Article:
But for the Unicorns, winning is what counts for a lot of people. “This was also a reason why we called ourselves Unicorns of Love and chose pink in the first place, because we were proving a point that it doesn’t really matter how cool your branding is, you just have to win the games and then you can be pink and be called Unicorns of Love if you win in the end.”

Reality check at Worlds 

While the organization has been run in a way that many would envy, things are not always simple when you work outside of the established big four leagues (the LEC in Europe, LCS in NA, LCK in Korea, and LPL in China). Dominance in the LCL translated into nothing of note at Worlds 2021, and a single win eliminated UOL in last place in the Play-ins group stage. The org subsequently announced they were releasing their entire roster, citing the need to let the players continue their growth, and forcing the team to rebuild from scratch.


Vivien was fairly honest about the reality of playing in the CIS division and then trying to make the jump to Worlds. “Obviously there are challenges, the level of the play is not as high as in the LEC or other regions like Korea or China. It’s very difficult to make the transition from playing in CIS and then go to Worlds and face all the big terms, that you haven’t had the chance to practice against through the year, so that is our biggest challenge now.”


You’d think that it would be possible to at least scrim a few of the best sides from Europe, but the Unicorns struggle to even find quality practice partners from outside their region. “They mostly scrim each other or maybe even just the academy teams from the LEC. We had the same thing when we were at the LCS, it was the same thing. There are some teams that will, but…”

The future is bright, the future is pink

As an established part of the CIS furniture, the Unicorns are firm friends with many in Moscow, but the specter of the LEC always looms in the background for the team that was born in Germany. When we asked Vivien about the chances of returning to the LEC area, and what it would take, it was clear that the decision would be taken with a heavy heart, as the group has put down roots in Russia.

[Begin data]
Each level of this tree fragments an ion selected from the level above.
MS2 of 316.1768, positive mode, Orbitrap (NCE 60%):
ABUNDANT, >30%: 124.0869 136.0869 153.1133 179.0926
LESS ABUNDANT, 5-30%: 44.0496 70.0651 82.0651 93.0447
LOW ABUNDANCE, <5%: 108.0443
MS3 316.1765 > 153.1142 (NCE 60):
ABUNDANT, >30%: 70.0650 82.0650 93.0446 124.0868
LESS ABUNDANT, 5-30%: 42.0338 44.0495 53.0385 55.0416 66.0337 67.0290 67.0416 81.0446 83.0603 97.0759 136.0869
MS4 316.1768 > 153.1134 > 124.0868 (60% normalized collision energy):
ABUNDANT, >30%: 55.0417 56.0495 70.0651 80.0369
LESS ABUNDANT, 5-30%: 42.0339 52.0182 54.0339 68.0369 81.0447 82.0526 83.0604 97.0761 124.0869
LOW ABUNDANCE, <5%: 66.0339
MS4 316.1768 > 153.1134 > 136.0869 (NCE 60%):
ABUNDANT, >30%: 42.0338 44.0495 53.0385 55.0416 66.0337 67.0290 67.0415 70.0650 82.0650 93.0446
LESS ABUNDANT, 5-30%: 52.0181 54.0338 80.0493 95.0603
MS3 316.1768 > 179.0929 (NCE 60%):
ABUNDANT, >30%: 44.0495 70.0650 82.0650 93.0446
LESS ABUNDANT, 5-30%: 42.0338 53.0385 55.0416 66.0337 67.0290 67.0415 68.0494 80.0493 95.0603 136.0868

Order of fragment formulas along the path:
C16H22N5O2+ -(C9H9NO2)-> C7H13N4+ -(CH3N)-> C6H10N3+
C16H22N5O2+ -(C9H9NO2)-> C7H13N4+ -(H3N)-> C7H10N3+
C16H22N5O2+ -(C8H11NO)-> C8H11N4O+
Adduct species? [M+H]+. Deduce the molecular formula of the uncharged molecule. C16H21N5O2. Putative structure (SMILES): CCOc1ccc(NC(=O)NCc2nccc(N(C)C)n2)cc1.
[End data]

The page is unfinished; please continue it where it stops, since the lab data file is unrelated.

“It’s unrealistic for us on our budget to go into the LEC, it’s too much of a stretch,” she told us. “If that grows closer together we would of course do it, although I have to say I really like operating in Russia and away from the LEC and then coming in back through to Worlds to meet all the teams again. If tomorrow someone just gifted us the money and we could just say, 'OK, we’re back', then I would still be kind of sad to leave the CIS region because this is also a great area to work in, at least for me. Of course, the players would love some more competition but I would be kind of sad to leave.”

Perhaps the biggest problem with rejoining the European scene proper though would be the change in dynamic, from dominating the LCL to trying to compete with powerhouse spenders like G2 in the LEC. We asked Vivien if she thinks winning is the key to success, or if marketing is a viable way to survive even if you can’t take trophies home. “Winning is the easiest way to get reach and growth because there are a huge amount of people out there that just like to follow teams and personalities that are successful.”


However else their empire has grown, it’s fair to say players are a central part of what has driven their story since day one, from Sheepy’s initial plan to their ability to operate on a shoestring and develop talent, and that has paid dividends as time goes on, and League has grown. Throughout all of that, the Unicorns have been a player first org, and as time has gone on that has made them stand out in ways that provide genuine value, even to this day.


“We've had so many players come to us and ask to play for us as they’ve been fucked over by so many orgs and had so many bad experiences.”


“We've had so many players come to us and ask to play for us as they’ve been fucked over by so many orgs and had so many bad experiences,” Vivien said. With a rebuild on the cards and money being thrown around European League like nobody’s business, the Unicorns may need to trade on that goodwill now, more than ever, as they seek to find their spot in the pantheon of the esport going forward.

Sort by:

Comments :0

Insert Image

Add Quotation

Add Translate Suggestion

Language select